If anyone knows the secret to longevity, it is Eleanor Karp, a much beloved resident at the Leonard Florence Center for Living who turned 106 on September 1.
Born on September 1, 1914 in Dorchester, Eleanor was the youngest of three. She loved school, dancing and socializing with her many friends. In fact, Eleanor met her husband Henry Karp through her girlfriend, who ultimately turned out to be her sister-in-law. It was love at first sight. Eleanor and Henry married on June 26, 1938.
Before starting a family, Eleanor worked at Schrafft’s, the renowned candy company in Charlestown. After her sons, Michael and Harvey, were born, Eleanor devoted her time to running the household in Everett.
“The whole community there was concentrated in one area of Everett,” said Jeanne Karp, Eleanor’s daughter-in-law. “She shared a two-family home there with her sister-in-law and brother-in-law. They were very close. They actually bought the house together. My mother-in-law and father-in-law lived downstairs for many years. When their kids got older and moved away, they moved to Grenada Highlands in Malden. They lived in Everett, though, for many, many years and raised their family there.”
Celebrations played a huge role in their lives.
“The Jewish holidays were legendary in our house,” said son Harvey Karp. “We had at least 30 people, with the tables extending into three rooms.”
Added Harvey, “My mom is an amazing cook. Her brisket, matzah ball soup, gefilte fish and stuffed knadles were the best I have ever eaten. She even made her own horseradish.”
That has transferred over to her life at the LFCFL, where she often gives advice to the chefs at the home and shares her expertise with them about how to make “real” Jewish food.
“Once she got to the Leonard Florence, she bought the chefs a Jewish cookbook to try to teach them how to make real Jewish food,” said Jeanne. “Food is very important to her and she still gives the cooks a lot of friendly advice there.”
Eleanor and Henry Karp lived in Everett and Malden for most of their married life. They led a highly active social life, frequently entertaining friends and family. Henry was one of eight siblings – four boys and four girls –and Eleanor was extremely close to all of them. She organized huge family outings every summer. Eleanor and Henry were married for 46 wonderful years. Sadly, Henry passed away in 1984 at 74 years of age.
In 2010, Eleanor moved from the Jack Satter House in Revere to the Cohen Florence Levine Estates Assisted Living in Chelsea. She loved the bus trips and visits to area restaurants, especially Jimmy’s Steakhouse, The Continental and Kowloon. Meals in the dining room at Cohen Florence Levine Estates were the highlight of her day.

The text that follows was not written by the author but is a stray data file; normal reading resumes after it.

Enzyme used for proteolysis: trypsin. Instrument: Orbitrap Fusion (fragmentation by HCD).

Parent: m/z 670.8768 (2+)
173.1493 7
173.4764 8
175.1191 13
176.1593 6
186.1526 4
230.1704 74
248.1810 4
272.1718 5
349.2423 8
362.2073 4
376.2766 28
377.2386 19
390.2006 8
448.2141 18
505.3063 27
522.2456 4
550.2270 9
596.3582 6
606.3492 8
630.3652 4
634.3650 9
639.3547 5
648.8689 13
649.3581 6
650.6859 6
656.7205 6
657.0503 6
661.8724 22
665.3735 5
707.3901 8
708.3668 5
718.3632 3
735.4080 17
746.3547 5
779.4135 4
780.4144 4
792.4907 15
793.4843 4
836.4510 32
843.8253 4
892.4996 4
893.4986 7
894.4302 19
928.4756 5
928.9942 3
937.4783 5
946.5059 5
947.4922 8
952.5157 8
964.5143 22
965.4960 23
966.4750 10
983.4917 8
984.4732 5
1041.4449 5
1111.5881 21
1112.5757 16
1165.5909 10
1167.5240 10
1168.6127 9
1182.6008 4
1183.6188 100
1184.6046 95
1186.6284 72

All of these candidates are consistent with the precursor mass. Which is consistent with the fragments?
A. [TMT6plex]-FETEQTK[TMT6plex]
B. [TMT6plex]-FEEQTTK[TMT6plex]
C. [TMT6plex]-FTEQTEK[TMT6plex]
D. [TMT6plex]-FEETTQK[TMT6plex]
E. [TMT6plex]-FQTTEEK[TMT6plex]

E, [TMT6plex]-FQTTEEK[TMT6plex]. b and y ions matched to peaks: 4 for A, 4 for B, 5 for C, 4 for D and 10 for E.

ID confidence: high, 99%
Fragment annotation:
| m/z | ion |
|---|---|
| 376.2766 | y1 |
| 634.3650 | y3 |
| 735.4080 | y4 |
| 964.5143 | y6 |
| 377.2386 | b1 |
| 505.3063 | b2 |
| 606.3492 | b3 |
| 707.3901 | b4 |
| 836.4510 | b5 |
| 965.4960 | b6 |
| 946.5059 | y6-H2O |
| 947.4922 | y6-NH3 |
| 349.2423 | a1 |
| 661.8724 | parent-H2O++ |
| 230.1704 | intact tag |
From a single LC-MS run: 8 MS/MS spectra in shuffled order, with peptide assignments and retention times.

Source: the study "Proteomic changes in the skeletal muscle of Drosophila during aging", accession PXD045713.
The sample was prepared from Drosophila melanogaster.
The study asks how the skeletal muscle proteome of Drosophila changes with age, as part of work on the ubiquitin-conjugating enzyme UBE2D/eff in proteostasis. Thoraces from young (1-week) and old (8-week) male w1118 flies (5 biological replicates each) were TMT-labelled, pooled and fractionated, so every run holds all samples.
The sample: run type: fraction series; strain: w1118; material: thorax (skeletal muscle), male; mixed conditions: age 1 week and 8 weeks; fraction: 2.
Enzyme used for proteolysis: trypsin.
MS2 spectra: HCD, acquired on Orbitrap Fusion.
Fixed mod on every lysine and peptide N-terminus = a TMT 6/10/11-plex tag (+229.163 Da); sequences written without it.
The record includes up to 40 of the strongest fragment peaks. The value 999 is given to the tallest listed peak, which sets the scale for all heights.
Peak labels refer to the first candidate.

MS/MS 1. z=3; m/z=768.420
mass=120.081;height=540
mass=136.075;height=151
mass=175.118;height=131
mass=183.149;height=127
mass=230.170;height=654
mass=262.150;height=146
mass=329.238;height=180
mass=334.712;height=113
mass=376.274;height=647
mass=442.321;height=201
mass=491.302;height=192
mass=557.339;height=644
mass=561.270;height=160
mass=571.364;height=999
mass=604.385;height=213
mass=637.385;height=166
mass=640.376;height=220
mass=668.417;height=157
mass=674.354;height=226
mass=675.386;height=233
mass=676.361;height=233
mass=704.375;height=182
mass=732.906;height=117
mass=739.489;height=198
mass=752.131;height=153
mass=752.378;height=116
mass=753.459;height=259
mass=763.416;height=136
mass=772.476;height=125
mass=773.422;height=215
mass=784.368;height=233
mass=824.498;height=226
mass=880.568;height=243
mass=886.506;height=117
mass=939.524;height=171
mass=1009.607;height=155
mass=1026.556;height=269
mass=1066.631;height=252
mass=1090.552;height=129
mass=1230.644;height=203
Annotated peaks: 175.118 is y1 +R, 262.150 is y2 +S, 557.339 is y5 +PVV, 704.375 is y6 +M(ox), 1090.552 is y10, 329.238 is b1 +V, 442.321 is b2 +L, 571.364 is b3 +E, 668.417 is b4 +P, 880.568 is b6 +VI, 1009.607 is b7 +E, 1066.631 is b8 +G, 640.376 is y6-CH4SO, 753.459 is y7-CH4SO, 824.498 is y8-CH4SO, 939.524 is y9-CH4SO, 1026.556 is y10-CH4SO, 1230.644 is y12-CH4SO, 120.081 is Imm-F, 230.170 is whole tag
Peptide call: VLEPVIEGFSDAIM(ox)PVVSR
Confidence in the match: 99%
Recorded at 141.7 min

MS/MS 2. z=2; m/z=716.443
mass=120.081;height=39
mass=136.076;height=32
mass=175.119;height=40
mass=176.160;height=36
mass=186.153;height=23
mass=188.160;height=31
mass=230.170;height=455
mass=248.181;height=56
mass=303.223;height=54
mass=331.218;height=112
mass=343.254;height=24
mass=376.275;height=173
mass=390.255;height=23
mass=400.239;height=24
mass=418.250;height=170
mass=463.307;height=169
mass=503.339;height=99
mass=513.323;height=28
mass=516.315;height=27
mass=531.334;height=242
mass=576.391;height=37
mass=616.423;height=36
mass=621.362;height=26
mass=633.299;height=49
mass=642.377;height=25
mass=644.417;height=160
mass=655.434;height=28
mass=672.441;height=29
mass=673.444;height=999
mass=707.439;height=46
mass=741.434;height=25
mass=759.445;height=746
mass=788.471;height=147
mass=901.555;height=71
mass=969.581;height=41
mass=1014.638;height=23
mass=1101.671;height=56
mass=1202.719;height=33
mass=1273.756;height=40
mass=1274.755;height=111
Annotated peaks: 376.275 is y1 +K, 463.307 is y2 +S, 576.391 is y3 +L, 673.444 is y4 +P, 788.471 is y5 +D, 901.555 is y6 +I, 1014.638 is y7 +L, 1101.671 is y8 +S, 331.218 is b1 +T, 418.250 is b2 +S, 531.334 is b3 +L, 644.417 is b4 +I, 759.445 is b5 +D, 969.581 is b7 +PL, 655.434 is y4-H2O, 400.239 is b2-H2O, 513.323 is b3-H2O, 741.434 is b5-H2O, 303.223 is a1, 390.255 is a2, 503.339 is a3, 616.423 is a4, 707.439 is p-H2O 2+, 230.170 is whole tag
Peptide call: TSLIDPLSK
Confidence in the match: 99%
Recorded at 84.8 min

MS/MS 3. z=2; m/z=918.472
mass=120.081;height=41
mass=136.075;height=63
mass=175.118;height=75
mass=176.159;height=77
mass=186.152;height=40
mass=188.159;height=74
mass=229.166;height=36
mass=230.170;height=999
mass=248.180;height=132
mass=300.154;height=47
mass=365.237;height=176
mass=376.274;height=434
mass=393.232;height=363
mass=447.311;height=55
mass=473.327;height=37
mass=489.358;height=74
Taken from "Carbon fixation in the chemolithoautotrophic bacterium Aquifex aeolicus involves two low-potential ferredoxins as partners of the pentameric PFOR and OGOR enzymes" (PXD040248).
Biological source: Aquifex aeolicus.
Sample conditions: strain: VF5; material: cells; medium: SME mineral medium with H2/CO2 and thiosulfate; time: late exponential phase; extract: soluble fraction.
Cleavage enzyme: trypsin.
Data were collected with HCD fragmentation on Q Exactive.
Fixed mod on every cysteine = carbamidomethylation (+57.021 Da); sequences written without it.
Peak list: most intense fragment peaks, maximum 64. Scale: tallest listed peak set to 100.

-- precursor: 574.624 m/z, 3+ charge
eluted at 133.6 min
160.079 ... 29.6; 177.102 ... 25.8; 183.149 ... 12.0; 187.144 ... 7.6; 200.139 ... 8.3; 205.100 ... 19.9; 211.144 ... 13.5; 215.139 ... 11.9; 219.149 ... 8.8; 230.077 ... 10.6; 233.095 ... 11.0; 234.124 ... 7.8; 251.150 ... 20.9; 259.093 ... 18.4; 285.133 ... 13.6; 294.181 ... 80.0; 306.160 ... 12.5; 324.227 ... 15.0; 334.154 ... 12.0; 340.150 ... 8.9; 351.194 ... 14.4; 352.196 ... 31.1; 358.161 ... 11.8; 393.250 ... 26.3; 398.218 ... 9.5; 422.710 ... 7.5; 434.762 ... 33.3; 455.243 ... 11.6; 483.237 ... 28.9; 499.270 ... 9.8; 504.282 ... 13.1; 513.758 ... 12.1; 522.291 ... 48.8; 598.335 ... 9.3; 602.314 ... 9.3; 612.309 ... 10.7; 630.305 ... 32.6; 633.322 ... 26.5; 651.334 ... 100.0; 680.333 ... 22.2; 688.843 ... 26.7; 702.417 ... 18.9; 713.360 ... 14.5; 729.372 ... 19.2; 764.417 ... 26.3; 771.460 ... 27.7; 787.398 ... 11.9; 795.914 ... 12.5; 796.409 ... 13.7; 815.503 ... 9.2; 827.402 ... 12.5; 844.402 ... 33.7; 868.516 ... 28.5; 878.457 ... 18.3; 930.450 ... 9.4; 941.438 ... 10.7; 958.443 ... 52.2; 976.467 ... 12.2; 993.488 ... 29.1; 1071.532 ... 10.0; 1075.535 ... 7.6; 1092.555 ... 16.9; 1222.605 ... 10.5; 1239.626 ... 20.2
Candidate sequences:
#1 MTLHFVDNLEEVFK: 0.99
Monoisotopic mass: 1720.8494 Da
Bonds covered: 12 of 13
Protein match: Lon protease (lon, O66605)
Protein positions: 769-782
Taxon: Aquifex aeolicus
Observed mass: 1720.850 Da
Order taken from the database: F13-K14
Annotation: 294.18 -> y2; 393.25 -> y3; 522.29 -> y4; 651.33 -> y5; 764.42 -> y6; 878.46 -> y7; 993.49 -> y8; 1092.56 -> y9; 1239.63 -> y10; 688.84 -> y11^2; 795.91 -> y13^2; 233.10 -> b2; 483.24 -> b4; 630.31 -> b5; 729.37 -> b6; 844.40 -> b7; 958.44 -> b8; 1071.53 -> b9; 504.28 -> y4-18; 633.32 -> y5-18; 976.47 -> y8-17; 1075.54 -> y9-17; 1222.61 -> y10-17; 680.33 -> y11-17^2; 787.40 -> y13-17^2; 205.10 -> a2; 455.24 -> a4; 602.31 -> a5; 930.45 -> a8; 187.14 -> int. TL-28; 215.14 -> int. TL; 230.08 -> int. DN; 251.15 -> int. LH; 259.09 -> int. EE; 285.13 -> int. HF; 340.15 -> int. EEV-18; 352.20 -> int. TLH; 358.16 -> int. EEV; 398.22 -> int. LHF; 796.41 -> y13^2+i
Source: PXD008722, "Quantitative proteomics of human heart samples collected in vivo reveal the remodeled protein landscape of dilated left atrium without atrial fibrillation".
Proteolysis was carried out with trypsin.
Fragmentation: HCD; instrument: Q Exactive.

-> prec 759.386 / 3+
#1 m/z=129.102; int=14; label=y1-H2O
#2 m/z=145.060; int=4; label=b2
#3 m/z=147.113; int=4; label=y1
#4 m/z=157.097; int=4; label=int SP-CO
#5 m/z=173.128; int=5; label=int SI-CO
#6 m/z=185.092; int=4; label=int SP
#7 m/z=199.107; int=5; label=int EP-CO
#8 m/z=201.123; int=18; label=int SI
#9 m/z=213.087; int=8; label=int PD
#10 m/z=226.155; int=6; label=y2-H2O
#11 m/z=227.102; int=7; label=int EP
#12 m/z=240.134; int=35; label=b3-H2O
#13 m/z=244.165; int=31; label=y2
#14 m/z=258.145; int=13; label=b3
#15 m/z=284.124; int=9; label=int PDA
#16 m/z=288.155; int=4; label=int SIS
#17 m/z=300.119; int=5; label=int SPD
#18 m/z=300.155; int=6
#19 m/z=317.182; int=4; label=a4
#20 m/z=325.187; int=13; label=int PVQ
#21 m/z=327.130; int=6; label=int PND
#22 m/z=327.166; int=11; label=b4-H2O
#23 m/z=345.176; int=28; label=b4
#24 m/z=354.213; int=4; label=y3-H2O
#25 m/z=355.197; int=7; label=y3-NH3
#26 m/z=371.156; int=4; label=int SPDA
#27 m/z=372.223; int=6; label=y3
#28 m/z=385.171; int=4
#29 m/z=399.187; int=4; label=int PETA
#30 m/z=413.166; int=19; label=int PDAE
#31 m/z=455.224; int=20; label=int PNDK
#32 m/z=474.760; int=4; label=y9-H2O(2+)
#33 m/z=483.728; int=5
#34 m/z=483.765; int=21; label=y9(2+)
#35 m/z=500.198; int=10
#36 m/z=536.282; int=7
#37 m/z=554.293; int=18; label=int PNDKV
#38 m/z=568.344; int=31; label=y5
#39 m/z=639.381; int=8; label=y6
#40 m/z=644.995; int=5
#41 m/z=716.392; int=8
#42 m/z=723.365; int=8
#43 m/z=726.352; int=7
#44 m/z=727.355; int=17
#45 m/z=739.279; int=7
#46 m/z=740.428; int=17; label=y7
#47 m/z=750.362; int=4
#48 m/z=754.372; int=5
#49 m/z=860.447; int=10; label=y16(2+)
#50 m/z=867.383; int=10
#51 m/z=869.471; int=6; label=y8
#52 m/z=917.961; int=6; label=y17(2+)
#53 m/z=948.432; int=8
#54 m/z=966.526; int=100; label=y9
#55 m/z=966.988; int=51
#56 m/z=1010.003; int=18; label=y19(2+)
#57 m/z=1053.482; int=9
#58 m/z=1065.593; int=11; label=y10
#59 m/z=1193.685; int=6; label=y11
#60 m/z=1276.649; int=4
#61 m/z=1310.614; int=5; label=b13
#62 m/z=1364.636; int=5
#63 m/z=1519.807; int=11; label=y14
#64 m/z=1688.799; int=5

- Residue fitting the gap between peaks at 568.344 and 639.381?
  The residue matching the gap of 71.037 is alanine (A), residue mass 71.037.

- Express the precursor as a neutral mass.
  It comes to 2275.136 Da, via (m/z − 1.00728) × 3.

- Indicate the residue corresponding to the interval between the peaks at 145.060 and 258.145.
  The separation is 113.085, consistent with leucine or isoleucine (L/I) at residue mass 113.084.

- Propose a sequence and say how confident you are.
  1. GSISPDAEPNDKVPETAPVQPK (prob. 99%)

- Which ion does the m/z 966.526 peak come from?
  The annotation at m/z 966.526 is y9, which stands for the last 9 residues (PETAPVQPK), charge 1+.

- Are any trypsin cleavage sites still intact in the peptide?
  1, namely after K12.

Adored by her children, son Harvey and wife Jeanne, and son Michael and wife Charlene, Eleanor cherishes her four grandchildren and seven great grandchildren. She presides over the family with love, warmth, and humor.
“Eleanor is a truly remarkable woman,” said Jeanne Karp. “She is generous, loving, sharp and fun to be around. Actually, I can’t imagine having a better mother-in-law.”
Said Joseph “Coty” Miller, Recreation Program Director of the Leonard Florence Center for Living, “Eleanor brings a sense of warmth to everyone she comes into contact with…Eleanor possesses wisdom, intellect, and wit. Her stories about her life are overwhelmingly joyful and insightful. In short, Eleanor Karp is truly one of kind.”
Harvey and Jeanne Karp are thrilled Eleanor is a resident at the Leonard Florence Center for Living.
“We feel extremely fortunate she is living in such a beautiful building with a private room and bath, but even more importantly, we are deeply grateful to the incredible staff at the Center,” said Jeanne Karp. “They genuinely care about her.”
Jeanne Karp said Eleanor is still very sharp in her mind, despite the fact she can no longer walk. She invests in the stock market for her grandchildren – giving the stock to them for gifts – and pays close attention to current events. For her age, Jeanne said it is quite impressive to hear her elaborate on her interests.
“She’s very alert,” said Jeanne Karp. “Her mind is perfect. She has slowed a little lately, and part of that is age, but a lot of it has to do with being quarantined for so many months. She’s sharp and knows about what’s happening in the world. She can’t walk, but has full control over her mind.”
On Sept. 1, the family and Eleanor got to have a rare, special birthday party – something that was common before COVID-19, but has become very hard to pull off with safety restrictions at homes like the LFCFL.
“It was an amazing surprise and an amazing time,” said Jeanne Karp. “We had been able to see her by appointment outside, but that didn’t work very well because we had to be six feet apart couldn’t hear very well outside. She was so excited to have a real celebration and see family and have so many call in to talk to her online. It was a special time.”
When asked the secret to her longevity, Eleanor is very matter of fact.
“Who would ever have expected me to live to 106?” she asked. “Yet here I am!”